The word peasant just means country-dweller. Peasants are small farmers who produce enough to survive, but often little or no surplus. Sometimes they act collectively, but their main interest is land, their source of raw materials for production. Some peasants become richer, but poor peasants and landless labourers still form a large part of the world’s population, though capitalist farming is taking over.



4   How capitalism began


The significance of the details of this story, and their sequence, are disputed. But it went something like this.


Capitalism involves making a profit by selling products. Arguably, the first capitalists were merchants who bought and sold products, such as spices and slaves. For traders, the rule is: buy cheap and sell dear.


Making a profit by investing in production, rather than just exchanging products, began later. Of course, farmers have always had to hold back some grain to sow next year, or raise young stock to replace animals for slaughter. So we’ve always had to invest produce in new production.


But production became capitalist when owners paid us to produce for the market and made a profit by selling our products for more than the production costs.


The first free producers made the things needed for domestic life, agriculture and warfare, as well as finer things for the rich. As production, transport and exchange developed, more of these workers could become independent of lords.


Towns grew with trade and production for the market. Rich burghers (town-dwellers) emerged, and the French for burgher is bourgeois. With growing wealth, the bourgeoisie (capitalists) could challenge the landowners for political control, and again they used us to fight their battles.


But farming became capitalist as well, with machinery replacing workers, land bought and sold as an investment, and produce sold for profit. Wealthy landowners improved by enclosing common land and small plots, driving us into towns to work in factories, or abroad.


Landowners and industrialists often struggled with each other, but again their power rested on a system they all supported, the emerging capitalist system.




5   How capitalism works


Wage labour


Capitalists pay us wages in exchange for what we produce. But they pay us less than our products are worth, and keep the difference as profit when they sell our products. And if we notice, we’re not supposed to think of it as theft. We’re just supposed to think this is the way things have to be.


The homely slogan is: a fair day’s work for a fair day’s pay. But money just represents products. In any exchange, if someone forces you to give them more than their products are worth, it is theft. And that is the injustice at the heart of the system. Beneath its honest appearance, capitalism is organised crime.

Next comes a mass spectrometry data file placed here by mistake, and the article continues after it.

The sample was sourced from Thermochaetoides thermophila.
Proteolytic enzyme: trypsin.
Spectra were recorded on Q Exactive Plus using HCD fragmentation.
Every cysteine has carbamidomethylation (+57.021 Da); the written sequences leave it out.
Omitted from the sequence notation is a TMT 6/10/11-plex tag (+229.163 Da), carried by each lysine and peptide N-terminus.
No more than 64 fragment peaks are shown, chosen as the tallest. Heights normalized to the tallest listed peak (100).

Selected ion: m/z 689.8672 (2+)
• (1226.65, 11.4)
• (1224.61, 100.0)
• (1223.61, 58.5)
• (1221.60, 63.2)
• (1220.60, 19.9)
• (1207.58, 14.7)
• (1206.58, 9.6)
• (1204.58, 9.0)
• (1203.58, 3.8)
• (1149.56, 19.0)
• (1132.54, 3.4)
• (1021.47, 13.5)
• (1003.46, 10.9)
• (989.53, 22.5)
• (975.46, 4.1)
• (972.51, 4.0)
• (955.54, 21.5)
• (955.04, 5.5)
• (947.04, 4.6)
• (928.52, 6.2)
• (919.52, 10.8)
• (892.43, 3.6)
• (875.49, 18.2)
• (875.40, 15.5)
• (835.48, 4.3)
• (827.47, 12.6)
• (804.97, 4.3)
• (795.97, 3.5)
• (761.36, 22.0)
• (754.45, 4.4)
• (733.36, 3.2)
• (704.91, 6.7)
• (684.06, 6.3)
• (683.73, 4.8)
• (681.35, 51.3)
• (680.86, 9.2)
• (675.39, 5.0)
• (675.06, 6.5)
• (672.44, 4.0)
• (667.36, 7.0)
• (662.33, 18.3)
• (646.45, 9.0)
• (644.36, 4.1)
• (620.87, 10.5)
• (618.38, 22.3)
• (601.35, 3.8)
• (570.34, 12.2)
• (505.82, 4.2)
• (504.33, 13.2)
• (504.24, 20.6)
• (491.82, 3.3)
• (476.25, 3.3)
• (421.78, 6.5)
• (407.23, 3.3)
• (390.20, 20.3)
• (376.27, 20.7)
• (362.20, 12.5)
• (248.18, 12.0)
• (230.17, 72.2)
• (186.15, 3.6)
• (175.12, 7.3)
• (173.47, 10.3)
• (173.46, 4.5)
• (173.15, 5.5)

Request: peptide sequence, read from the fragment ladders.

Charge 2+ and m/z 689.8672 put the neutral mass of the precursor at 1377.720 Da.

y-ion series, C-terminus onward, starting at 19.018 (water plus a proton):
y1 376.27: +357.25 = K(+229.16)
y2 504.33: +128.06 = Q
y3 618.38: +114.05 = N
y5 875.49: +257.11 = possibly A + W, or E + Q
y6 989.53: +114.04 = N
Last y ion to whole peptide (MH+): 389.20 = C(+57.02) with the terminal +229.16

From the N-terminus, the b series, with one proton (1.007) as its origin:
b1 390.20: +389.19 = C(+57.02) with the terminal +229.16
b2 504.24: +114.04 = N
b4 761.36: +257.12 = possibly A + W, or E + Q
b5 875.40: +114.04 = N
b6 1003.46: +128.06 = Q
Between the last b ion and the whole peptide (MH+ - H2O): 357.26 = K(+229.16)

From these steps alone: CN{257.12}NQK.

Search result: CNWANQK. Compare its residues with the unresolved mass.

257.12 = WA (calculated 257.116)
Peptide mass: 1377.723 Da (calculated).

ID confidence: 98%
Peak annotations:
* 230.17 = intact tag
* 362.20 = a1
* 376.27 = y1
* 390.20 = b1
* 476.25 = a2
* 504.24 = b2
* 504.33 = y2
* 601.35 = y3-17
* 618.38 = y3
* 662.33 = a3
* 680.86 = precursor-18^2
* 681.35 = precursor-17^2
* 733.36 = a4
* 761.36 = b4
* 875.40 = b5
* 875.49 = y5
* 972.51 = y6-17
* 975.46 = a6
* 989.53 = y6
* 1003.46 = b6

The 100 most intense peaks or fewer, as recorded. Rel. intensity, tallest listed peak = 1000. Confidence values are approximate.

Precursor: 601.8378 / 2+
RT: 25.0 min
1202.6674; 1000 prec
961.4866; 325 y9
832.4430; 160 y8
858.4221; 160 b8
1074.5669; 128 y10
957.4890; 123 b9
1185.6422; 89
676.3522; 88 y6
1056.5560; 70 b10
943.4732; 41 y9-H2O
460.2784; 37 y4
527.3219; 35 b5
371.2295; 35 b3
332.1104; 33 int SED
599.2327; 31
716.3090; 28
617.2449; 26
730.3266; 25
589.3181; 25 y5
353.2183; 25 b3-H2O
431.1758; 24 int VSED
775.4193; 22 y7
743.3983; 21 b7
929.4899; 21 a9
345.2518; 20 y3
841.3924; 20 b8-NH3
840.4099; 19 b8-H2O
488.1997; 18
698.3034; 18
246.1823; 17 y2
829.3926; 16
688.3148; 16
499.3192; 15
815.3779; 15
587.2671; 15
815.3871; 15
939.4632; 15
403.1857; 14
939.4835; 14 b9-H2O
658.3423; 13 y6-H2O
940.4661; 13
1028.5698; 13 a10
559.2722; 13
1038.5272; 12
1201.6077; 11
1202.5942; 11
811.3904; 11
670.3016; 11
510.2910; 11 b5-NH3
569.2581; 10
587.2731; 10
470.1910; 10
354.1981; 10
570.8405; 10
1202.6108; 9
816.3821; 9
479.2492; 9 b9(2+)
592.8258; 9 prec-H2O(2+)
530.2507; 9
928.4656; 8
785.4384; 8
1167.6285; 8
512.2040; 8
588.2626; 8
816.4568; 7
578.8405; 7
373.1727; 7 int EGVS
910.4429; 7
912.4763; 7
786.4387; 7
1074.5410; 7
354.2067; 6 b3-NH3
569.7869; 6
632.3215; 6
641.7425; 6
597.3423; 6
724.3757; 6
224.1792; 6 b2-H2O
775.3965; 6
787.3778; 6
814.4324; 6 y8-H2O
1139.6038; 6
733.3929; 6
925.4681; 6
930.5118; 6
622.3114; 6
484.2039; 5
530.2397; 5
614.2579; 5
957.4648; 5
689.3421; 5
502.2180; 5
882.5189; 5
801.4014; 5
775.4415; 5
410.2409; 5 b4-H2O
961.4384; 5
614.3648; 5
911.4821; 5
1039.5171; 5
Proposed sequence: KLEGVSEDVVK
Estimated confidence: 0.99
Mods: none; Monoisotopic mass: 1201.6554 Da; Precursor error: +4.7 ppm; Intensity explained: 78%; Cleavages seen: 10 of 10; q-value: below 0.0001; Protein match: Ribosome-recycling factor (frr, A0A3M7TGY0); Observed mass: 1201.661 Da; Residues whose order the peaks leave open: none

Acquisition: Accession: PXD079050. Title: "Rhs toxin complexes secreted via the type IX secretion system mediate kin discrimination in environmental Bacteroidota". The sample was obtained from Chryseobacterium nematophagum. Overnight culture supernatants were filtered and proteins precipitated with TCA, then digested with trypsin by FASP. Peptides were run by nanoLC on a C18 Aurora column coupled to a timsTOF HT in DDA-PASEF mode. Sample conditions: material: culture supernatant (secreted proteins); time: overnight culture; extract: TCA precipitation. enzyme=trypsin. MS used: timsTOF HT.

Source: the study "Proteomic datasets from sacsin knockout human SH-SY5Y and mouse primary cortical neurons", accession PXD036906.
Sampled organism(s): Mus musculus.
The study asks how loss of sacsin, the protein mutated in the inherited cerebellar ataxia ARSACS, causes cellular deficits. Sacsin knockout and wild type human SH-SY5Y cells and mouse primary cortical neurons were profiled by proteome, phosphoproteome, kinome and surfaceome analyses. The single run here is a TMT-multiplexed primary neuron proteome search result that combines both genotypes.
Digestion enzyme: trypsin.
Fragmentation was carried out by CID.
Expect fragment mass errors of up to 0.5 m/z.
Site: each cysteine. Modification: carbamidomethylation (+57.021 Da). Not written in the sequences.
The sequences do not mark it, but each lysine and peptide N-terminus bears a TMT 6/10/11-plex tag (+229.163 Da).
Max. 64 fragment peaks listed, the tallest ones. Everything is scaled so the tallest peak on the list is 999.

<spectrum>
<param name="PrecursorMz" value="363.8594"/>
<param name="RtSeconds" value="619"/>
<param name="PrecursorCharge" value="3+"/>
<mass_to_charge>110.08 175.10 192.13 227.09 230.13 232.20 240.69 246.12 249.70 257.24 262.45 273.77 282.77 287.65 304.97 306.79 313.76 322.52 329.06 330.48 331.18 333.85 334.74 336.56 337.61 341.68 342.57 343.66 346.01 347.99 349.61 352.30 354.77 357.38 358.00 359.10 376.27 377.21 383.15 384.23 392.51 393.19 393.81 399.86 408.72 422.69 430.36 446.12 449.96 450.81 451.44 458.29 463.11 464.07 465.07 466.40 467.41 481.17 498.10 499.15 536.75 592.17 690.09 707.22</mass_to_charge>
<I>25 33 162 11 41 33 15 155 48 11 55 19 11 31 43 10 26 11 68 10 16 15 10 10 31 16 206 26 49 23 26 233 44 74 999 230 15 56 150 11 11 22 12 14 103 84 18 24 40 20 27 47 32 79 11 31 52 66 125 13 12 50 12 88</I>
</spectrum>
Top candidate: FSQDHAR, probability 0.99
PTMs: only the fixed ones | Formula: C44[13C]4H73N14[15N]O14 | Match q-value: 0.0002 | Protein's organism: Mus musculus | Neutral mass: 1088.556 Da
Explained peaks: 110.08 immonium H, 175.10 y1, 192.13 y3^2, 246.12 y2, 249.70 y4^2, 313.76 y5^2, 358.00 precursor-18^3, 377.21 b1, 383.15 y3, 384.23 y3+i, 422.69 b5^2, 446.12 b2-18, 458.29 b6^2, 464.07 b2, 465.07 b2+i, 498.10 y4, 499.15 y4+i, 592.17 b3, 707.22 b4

But it doesn’t help to think of capitalists as criminals. The theft is just intrinsic to the system. A small group of people live off the rest of us. In the pseudo-scientific jargon of the past, they expropriate surplus value from our labour.


Our contract with capitalists is supposed to be free and fair. They don’t own us as slaves, and we’re not legally tied to them as serfs. But the majority of us have to sell our labour to one capitalist or another, because they own most of the means of production. Capitalist freedom is their freedom to live off, or enrich themselves from, our labour.


Wages will rise if labour is short, or fall if there are too many of us for the work. But demand usually regulates the labour supply. And some unemployment is always useful for capitalists. If we have to compete for jobs, we’ll settle for lower pay.


Of course, the aspirational may have a go, employ a few workers, and maybe become the capitalist hero: a self-made success. But that doesn’t justify capitalism. Would slavery be justified, if any slave could become a slave-owner? Or feudalism, if any serf could have become a feudal lord? So-called social mobility doesn’t justify social injustice.




Capital is a stock of the products we need to produce other products. And capitalism progresses by expanding and improving means of production, which is a good thing.


Capitalism has made some of us much more productive, transforming parts of the world and improving life for many of us. The problem is that a self-interested minority owns what we produce, so we can’t decide what to produce and how to use it.


Because we can sell any possession and invest the money in production, sometimes any asset, such as a home or a car, is called capital. So we’re all potentially capitalists. But this is just a con to make us feel part of their system.


Kinds of capital?